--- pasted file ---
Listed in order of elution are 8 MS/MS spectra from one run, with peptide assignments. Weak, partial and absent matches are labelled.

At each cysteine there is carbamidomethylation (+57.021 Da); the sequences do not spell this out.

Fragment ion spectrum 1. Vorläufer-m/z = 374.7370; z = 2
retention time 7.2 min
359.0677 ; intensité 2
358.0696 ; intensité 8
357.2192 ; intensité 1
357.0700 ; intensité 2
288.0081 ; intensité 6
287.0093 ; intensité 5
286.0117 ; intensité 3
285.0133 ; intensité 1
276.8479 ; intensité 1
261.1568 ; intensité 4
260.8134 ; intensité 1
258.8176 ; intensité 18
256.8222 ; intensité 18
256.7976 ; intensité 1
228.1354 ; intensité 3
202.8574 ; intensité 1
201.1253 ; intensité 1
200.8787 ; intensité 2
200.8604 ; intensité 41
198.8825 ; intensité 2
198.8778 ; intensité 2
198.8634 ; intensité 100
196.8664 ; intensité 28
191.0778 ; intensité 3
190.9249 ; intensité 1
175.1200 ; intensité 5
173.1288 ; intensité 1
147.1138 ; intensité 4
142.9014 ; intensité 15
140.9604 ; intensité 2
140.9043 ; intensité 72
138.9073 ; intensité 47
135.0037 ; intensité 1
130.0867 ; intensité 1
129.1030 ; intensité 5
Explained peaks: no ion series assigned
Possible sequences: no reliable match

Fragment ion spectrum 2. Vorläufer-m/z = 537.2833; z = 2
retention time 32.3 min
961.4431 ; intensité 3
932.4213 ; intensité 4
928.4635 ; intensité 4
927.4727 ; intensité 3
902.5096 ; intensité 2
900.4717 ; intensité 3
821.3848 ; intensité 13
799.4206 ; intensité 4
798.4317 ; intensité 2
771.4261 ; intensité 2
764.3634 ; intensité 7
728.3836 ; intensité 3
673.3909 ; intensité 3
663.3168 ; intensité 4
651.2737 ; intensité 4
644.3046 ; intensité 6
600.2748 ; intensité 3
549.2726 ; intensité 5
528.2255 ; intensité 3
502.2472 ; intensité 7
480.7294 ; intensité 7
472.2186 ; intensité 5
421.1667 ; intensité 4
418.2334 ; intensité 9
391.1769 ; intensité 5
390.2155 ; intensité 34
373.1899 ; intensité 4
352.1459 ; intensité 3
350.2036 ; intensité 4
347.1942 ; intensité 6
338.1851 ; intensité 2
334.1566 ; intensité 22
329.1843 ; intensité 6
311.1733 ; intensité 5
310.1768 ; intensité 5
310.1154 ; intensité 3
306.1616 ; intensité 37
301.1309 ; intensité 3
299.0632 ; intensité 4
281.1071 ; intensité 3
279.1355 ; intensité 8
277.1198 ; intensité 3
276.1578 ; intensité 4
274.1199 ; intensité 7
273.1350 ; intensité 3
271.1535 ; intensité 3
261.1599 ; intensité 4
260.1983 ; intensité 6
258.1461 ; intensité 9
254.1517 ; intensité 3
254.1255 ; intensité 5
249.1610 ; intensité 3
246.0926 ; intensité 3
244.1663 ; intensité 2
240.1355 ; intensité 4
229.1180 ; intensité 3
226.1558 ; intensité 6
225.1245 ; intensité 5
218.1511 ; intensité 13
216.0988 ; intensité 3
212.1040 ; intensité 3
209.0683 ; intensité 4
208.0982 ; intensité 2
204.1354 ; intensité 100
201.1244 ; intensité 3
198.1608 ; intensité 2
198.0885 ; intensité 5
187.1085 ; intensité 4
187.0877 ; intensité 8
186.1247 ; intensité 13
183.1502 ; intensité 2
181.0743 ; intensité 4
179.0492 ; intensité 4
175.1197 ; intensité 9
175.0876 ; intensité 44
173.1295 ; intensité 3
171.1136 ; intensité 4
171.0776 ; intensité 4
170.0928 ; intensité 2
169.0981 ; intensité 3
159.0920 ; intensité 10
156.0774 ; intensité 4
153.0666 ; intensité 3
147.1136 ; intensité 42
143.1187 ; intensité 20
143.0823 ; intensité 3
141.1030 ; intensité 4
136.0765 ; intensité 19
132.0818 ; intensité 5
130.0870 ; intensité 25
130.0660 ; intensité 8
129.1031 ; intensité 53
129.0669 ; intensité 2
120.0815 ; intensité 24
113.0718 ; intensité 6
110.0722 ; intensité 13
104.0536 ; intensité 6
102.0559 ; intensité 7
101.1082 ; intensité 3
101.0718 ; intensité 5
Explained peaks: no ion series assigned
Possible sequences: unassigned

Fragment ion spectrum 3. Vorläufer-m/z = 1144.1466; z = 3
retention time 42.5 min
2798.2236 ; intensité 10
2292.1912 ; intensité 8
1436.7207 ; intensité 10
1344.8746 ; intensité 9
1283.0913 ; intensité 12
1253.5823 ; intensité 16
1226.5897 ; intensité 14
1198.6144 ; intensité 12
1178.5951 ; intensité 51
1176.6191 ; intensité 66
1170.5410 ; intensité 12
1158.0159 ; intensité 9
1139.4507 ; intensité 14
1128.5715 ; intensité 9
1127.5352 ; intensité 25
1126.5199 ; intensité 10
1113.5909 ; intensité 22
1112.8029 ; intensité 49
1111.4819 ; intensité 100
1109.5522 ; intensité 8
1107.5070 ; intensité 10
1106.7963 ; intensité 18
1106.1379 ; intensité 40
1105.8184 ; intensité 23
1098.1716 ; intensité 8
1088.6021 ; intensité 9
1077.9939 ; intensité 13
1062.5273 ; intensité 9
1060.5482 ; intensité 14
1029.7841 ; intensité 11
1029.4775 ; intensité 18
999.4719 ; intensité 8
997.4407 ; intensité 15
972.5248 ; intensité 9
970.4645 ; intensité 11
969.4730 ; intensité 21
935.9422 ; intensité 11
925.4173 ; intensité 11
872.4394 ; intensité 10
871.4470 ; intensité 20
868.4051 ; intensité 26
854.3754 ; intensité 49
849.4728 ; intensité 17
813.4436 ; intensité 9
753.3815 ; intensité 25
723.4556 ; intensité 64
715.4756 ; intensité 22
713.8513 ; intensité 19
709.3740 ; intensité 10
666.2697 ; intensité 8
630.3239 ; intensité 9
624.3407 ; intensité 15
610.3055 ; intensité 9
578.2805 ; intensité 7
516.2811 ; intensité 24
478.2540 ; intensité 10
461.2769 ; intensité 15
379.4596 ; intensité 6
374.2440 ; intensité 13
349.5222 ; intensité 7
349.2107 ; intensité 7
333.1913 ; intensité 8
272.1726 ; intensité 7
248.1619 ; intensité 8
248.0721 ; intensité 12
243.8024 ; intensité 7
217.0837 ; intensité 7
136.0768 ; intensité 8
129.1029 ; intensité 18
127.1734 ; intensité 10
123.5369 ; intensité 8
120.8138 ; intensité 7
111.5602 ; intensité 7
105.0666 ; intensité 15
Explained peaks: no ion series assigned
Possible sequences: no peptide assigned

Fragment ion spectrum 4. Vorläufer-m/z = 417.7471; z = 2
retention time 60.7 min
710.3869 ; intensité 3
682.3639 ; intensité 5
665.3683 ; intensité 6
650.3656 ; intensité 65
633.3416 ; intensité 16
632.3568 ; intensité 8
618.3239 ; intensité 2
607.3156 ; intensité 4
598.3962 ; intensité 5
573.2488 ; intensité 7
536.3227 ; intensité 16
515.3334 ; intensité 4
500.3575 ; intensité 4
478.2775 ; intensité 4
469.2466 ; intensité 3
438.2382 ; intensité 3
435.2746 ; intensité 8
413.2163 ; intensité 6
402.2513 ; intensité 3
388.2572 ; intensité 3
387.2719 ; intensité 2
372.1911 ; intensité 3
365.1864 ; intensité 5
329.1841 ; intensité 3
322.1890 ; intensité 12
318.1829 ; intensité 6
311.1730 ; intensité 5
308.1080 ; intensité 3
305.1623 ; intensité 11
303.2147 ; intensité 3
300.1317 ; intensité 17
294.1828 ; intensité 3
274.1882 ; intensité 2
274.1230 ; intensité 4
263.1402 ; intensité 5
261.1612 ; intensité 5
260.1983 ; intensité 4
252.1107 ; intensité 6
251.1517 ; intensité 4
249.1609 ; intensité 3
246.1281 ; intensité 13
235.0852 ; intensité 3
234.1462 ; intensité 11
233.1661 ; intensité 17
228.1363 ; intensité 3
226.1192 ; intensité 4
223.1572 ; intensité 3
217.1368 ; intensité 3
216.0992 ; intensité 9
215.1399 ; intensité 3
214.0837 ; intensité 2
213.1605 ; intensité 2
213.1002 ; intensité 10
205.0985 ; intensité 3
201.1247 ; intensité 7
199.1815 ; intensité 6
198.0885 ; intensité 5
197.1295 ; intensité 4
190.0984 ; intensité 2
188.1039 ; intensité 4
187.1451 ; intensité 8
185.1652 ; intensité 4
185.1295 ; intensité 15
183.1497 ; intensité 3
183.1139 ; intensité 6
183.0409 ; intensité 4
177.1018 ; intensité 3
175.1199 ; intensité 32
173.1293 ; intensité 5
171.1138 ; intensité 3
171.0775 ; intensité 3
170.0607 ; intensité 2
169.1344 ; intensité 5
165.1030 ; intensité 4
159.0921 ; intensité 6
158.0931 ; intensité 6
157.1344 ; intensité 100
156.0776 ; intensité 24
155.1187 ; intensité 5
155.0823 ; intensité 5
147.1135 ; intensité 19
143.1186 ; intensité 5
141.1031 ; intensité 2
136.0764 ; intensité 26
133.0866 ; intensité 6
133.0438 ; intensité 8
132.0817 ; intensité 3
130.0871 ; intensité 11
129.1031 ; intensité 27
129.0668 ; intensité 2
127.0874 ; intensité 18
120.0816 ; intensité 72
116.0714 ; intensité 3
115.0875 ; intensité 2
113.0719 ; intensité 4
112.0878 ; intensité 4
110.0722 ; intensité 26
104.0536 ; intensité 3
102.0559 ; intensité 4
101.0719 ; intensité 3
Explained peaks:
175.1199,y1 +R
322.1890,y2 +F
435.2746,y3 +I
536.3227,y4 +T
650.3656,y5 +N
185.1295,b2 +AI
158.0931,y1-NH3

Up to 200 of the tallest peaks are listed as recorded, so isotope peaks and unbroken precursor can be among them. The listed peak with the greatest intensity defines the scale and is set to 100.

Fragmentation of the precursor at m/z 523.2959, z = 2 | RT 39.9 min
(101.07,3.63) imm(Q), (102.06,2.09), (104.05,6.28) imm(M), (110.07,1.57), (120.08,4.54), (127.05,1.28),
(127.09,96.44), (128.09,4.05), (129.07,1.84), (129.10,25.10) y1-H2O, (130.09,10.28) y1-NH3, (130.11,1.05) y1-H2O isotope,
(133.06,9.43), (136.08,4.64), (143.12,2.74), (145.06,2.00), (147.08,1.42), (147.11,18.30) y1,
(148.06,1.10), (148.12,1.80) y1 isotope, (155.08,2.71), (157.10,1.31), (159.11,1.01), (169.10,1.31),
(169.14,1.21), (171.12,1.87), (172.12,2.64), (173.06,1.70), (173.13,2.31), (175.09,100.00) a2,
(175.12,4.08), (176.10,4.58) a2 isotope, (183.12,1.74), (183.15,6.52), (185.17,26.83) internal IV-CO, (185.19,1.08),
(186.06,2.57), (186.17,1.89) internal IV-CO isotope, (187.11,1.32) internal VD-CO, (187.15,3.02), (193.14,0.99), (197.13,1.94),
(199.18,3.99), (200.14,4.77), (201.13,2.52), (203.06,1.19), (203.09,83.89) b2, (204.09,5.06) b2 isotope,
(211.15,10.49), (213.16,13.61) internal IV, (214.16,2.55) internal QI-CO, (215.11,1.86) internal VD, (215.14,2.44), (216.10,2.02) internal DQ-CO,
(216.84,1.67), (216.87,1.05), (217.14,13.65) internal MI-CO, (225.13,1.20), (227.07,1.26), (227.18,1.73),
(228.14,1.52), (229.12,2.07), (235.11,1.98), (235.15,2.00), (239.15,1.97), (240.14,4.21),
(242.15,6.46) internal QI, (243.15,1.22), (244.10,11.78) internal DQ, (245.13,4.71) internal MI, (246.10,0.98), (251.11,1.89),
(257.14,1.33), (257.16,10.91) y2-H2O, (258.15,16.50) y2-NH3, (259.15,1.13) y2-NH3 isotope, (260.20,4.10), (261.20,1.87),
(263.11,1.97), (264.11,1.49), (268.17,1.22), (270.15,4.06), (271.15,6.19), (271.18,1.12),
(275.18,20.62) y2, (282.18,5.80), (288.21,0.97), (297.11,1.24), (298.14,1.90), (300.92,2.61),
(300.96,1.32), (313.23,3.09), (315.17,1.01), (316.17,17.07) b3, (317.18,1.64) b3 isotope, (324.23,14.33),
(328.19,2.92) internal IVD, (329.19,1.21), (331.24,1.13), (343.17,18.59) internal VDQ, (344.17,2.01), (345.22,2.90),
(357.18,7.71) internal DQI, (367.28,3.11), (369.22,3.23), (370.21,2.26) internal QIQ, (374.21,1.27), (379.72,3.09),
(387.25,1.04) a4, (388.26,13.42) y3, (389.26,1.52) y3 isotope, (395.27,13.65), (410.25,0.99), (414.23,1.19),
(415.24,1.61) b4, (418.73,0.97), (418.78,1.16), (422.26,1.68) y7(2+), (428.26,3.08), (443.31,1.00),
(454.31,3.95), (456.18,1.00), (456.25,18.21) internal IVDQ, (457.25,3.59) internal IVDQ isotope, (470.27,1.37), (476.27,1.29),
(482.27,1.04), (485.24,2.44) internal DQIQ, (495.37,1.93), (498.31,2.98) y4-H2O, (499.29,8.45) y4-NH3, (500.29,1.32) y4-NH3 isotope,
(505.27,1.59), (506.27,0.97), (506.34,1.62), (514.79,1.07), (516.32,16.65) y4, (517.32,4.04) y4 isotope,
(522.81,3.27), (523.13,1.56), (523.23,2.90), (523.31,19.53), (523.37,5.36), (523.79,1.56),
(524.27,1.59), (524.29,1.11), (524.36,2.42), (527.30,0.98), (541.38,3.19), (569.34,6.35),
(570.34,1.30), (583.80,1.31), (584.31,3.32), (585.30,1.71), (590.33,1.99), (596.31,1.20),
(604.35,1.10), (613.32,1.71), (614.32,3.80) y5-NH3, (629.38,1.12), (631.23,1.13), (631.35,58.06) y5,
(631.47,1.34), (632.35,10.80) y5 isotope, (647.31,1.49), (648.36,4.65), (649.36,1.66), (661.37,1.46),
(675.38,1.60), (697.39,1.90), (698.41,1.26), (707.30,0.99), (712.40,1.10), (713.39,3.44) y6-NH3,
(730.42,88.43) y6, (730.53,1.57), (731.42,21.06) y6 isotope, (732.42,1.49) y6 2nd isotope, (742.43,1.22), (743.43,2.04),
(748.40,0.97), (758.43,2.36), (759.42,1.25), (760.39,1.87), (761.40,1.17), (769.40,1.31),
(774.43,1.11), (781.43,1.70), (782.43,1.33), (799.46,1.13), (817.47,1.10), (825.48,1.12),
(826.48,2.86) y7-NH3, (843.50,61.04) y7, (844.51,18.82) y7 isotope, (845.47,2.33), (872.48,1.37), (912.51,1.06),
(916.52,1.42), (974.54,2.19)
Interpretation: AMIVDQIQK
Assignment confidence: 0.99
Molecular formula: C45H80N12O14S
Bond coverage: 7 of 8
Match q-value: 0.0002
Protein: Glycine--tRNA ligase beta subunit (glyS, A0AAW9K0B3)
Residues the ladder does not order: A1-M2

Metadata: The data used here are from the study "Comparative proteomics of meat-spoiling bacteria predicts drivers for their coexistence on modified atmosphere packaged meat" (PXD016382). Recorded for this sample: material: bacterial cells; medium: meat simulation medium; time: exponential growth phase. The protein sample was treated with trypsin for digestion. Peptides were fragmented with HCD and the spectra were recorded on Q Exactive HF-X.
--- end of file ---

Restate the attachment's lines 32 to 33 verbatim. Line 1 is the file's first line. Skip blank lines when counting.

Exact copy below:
147.1138 ; intensité 4
142.9014 ; intensité 15